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State of Retail: Tell us about trainer and indoor cycling accessory sales in your store

Published August 16, 2021

A version of this feature ran in the August 2021 issue of BRAIN.

BOULDER, Colo. (BRAIN) — For our August magazine edition, we asked our State of Retail panel members: Tell us about trainer and indoor cycling accessory sales in your store. 

KANSAS CITY, Mo.: Christina Baanders-Decker, owner Midwest Cyclery

Christinia Baanders-Decker

Last year, we sold only one trainer, and it was returned three weeks later. We currently carry two brands of trainers and have an inventory of three trainers total. We allocate three square feet of space to them in the shop, and they are mostly used to display car racks. While we will 100% continue to stock Peloton shoes and cleats, I’ve decided not to sell trainers anymore because there’s not enough margin, and consumers end up buying them directly from the manufacturers. Sadly, most of the trainer brands are known to consumers because of independent bicycle dealers, but the companies feel IBDs are not necessary.

SYOSSET, N.Y.: Howard Chung, co-owner The Bicycle Planet

Howard Chung

We carry two brands of trainers currently and dedicate approximately 1% of our floor space toward trainer sales space. It may seem small, but we feel it is more than adequate. Our display includes a large screen television with a fully kitted out trainer station. This year we may up our game and create two more stations so that we can have a “good-better-best” sales display.

Much like technology sales, I feel strongly that the sales staff needs to be not just trained on these products, but able to use them, or at the very least, be able to take one out of the box, assemble it, and set it up from scratch. Once they go through that experience, including setting up a Zwift or TrainerRoad account for themselves, it makes them so much more confident in assisting customers.

Trainers and indoor cycling accessories are an insignificant portion of our total sales; however, we feel it's about helping support people through the off-season here in New York. One of the truly amazing advancements has been Zwift. I can honestly encourage someone to use a smart trainer because it is no longer so mind-numbingly boring.

HOOD RIVER, Ore: Jodie Gates, co-owner Oregon E-bikes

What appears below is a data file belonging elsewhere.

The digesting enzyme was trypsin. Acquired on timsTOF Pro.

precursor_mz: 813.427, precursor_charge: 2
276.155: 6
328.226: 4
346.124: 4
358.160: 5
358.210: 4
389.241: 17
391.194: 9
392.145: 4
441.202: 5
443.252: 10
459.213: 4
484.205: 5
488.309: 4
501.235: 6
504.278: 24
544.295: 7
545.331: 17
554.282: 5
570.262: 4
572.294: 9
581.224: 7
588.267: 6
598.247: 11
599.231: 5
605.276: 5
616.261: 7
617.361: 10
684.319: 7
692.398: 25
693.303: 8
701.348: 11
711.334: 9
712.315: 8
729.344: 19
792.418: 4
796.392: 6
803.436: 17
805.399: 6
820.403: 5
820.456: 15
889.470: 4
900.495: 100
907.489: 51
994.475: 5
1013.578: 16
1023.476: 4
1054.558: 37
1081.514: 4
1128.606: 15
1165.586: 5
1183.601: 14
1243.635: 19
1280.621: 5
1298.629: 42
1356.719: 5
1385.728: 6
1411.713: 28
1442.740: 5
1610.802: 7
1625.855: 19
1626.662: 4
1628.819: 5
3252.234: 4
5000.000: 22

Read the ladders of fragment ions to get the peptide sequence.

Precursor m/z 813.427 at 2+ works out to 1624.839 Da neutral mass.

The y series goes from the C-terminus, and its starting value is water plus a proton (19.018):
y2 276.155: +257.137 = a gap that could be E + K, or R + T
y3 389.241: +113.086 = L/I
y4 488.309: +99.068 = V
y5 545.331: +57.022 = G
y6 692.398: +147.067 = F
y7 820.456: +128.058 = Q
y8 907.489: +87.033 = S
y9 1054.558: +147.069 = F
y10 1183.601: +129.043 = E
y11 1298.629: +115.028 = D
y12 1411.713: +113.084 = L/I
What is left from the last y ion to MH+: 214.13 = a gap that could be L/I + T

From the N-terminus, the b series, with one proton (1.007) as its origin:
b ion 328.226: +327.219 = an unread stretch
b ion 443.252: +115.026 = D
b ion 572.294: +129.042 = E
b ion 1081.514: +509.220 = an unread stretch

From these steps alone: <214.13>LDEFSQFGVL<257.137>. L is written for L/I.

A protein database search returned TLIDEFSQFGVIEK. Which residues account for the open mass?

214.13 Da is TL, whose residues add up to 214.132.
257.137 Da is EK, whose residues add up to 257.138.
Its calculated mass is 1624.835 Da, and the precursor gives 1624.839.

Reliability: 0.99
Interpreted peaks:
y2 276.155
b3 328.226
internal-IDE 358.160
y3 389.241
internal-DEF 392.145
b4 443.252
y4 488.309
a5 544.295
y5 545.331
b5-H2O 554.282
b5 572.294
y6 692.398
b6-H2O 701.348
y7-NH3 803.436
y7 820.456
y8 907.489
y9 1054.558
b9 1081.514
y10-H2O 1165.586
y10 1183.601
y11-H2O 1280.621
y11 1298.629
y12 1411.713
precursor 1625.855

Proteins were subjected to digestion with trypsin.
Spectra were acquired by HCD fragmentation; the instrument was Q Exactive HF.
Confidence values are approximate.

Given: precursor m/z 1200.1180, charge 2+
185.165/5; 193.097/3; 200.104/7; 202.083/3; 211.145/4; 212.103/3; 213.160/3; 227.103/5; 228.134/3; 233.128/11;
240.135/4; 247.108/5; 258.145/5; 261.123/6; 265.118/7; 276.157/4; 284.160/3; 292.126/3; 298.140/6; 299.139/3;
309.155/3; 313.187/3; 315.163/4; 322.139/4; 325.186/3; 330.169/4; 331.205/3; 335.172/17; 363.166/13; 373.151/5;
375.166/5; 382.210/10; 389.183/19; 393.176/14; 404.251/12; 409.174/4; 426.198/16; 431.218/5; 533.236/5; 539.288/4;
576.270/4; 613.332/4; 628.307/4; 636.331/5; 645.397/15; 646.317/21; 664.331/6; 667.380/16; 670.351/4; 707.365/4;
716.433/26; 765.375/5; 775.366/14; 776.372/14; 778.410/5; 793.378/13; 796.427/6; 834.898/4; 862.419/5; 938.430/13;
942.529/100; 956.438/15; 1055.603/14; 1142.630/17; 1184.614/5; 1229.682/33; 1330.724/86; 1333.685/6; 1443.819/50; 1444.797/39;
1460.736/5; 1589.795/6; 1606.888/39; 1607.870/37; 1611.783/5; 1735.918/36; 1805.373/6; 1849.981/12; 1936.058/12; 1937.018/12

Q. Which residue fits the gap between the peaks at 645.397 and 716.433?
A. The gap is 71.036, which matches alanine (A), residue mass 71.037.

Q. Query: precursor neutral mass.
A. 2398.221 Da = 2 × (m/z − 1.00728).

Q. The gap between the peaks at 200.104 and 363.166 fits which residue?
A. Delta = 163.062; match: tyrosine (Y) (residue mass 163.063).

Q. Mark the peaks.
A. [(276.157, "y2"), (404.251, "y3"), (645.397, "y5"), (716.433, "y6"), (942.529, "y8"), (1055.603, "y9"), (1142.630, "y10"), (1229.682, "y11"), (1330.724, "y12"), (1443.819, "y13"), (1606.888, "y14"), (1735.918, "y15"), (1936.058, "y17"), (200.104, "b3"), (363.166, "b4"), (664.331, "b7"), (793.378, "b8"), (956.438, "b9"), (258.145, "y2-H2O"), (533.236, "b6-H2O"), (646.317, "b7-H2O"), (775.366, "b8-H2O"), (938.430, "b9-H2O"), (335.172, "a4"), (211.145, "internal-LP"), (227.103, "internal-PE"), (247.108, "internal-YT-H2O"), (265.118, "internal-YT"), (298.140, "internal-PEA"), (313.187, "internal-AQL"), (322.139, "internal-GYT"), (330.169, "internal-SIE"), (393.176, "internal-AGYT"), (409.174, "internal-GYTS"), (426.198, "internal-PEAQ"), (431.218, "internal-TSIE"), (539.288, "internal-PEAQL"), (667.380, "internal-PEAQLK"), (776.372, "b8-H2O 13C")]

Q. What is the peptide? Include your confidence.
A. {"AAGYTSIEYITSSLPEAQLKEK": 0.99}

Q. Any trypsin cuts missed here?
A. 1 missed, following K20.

Jodie Gates

Being primarily focused on the electric assist side of the bicycle market we don't get the trainer question all that often, and we haven't sold or stocked a trainer since we opened our shop. Anything's possible in the future, though. So far, what we see is that e-bikes provide folks that little bit of help to keep them riding outside year-round. Of course, we're lucky to live in a state with a more mild winter than, say, Alaska — but even when it snows here, there's Bosch-equipped fat tire e-bikes that keep people riding outdoors. Pretty cool!

JOHN’S CREEK, Ga.: Brent Noisette, owner Twisted Spokes Bicycles

Brent Noisette

Trainer sales are not a significant portion of our total sales. Do I see indoor training growing in 2021? I do, but not to the extent that it grew in 2020. With gyms opening back up and other platforms such as Peloton and NordicTrack increasing their offerings with group sessions, I believe there may be a plateau on the horizon. We carry Wahoo and Garmin trainers and a few accessories currently. Due to limitations of our store’s size, we do not dedicate a ton of space to them. Our sales practice is to ask what the customer's budget and goals are for their indoor training. From there, we make suggestions based upon those answers. I have tried multiple online cycling platforms, and I try to give recommendations based upon what customers tell me their goals are, including their need for interaction with the applications.

SUMMERVILLE, S.C.: Michael Haldeman, owner SpokeWorks Bicycle Workshop

Michael Haldeman